complement paid to any software or hardware is It just works!
Databases are complex programs to solve the complex problems of
managed data storage and retrieval. And PostgreSQL is rich with
features to deal with the complexities of the problem set.
We cannot pretend to be simple.
But PostgreSQL has additional maturity, stability and conformance
to standards, so I believe this goal is within our grasp:
It just works!
Other attendees: If you have comments about the conference
send them to email@example.com
and they will be added to these.
Discussion of the items raised here is appropriate to the
PostgreSQL Advocacy Mailing list.
elein at varlena.com
Opinions from O'Reill
Opinions from O'Reilly's Open Source Conference
Comments from other attendees
Joe Conway writes:
I have no facts or figures to back this up, but it "felt" to me like the
PostgreSQL community was less visible (in terms of numbers of
presentations) and less attended than last year. The presentations and
tutorials delivered were very good, but there just weren't enough of them.
Joe's presentation at the conference was
PostgreSQL - embedded Statistical Analysis with PL/R
I would have like to have seen PostgreSQL tutorials on both Monday and
Tuesday (instead of just Monday), and Postgres presentations on all
three days of sessions (instead of just Thursday).
I think part of the problem was that Bruce got very late notice from
O'Reilly regarding submissions this year. Next year we should get the
word out far and wide and early so that we get more people stepping up
to speak. We should also make a concerted effort to get PostgreSQL on
Greg Sabino Mullane writes:
Here are my quick* notes about OSCON from a PostgreSQL perspective.
Greg Sabino Mullane's Tutorial,
Efficient SQL / Mastering SQL is now available.
* You should see my long notes. :)
It was great finally getting to meet so many of them names I have only
seen on the Internet (mostly the mailing lists) and get to interact with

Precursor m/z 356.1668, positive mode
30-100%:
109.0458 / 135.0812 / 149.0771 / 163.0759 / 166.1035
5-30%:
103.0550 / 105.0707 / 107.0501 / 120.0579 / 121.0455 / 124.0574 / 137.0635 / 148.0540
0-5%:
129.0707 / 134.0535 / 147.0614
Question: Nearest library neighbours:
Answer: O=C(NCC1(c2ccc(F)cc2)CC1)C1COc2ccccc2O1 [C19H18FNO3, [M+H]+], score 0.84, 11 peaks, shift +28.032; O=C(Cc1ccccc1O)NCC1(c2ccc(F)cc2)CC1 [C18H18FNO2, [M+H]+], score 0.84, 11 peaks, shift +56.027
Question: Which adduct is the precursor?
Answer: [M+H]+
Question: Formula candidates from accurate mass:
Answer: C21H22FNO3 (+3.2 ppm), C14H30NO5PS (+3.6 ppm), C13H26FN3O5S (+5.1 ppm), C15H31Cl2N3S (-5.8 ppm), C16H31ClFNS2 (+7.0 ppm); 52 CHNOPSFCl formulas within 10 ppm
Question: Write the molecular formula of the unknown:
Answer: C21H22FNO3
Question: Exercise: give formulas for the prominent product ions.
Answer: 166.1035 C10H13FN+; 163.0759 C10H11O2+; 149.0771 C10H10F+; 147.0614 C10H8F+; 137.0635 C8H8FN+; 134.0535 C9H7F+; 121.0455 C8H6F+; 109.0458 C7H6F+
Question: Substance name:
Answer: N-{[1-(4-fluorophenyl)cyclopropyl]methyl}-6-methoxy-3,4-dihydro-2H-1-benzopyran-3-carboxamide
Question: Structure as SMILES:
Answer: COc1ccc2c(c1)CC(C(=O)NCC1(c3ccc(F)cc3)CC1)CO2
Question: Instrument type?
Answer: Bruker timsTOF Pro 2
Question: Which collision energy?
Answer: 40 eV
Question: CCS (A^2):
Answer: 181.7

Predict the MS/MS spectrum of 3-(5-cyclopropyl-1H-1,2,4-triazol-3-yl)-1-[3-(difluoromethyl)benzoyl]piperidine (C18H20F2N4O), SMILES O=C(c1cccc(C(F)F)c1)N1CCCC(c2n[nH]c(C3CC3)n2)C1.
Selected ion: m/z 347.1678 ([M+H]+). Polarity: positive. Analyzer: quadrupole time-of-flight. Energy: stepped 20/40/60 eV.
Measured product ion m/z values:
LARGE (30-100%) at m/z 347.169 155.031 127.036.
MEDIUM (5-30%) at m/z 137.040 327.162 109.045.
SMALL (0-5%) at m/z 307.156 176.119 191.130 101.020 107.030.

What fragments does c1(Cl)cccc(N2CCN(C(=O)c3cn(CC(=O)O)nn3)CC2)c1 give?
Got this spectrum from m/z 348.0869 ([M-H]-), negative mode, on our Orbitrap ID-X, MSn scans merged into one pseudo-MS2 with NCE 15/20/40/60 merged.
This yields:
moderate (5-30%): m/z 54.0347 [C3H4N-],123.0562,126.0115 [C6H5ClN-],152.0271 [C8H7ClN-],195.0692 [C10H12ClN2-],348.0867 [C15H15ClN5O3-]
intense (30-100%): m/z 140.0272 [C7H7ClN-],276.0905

people. Sometimes we even managed to talk about non-Pg/non-technical
things. But not very often. :)
The Postgres presentations were all very good. I went to some of the MySQL
presentations, and they were not that good. Maybe they should spend
some of that $19 million on public speaking classes. I particularly
enjoyed Tom Lane's talk, as that one was the closest to mine -
SQL tuning - and gave a nice glimpse into the changes for 7.4. Very
impressive stuff. Even Marty from MySQL was at that talk, asking
questions. I am constantly amazed at some of the smart things Postgres
does behind the scenes.
Someone made the argument that we don't need to focus on the Win32 port
right now, as the Microsoft share of the market is declining. This
seemed to be the minority view, especially in light of the fact that
we are very close to being done. My own take on this is that we are the
only database that I can think of that does *not* have a native Win32
port. If it is good enough for Oracle...
Someone else mentioned that they would often go to sourceforge while
looking for a project to help them out and would end up converting
the app to Postgres, as most of them are only for MySQL. Although
this was a side comment to something else, it got me to thinking:
why not have another part of Postgres that would coordinate converting
all the apps in the world to run with PostgreSQL? I envision a page
where people could add projects that need to be converted to a list.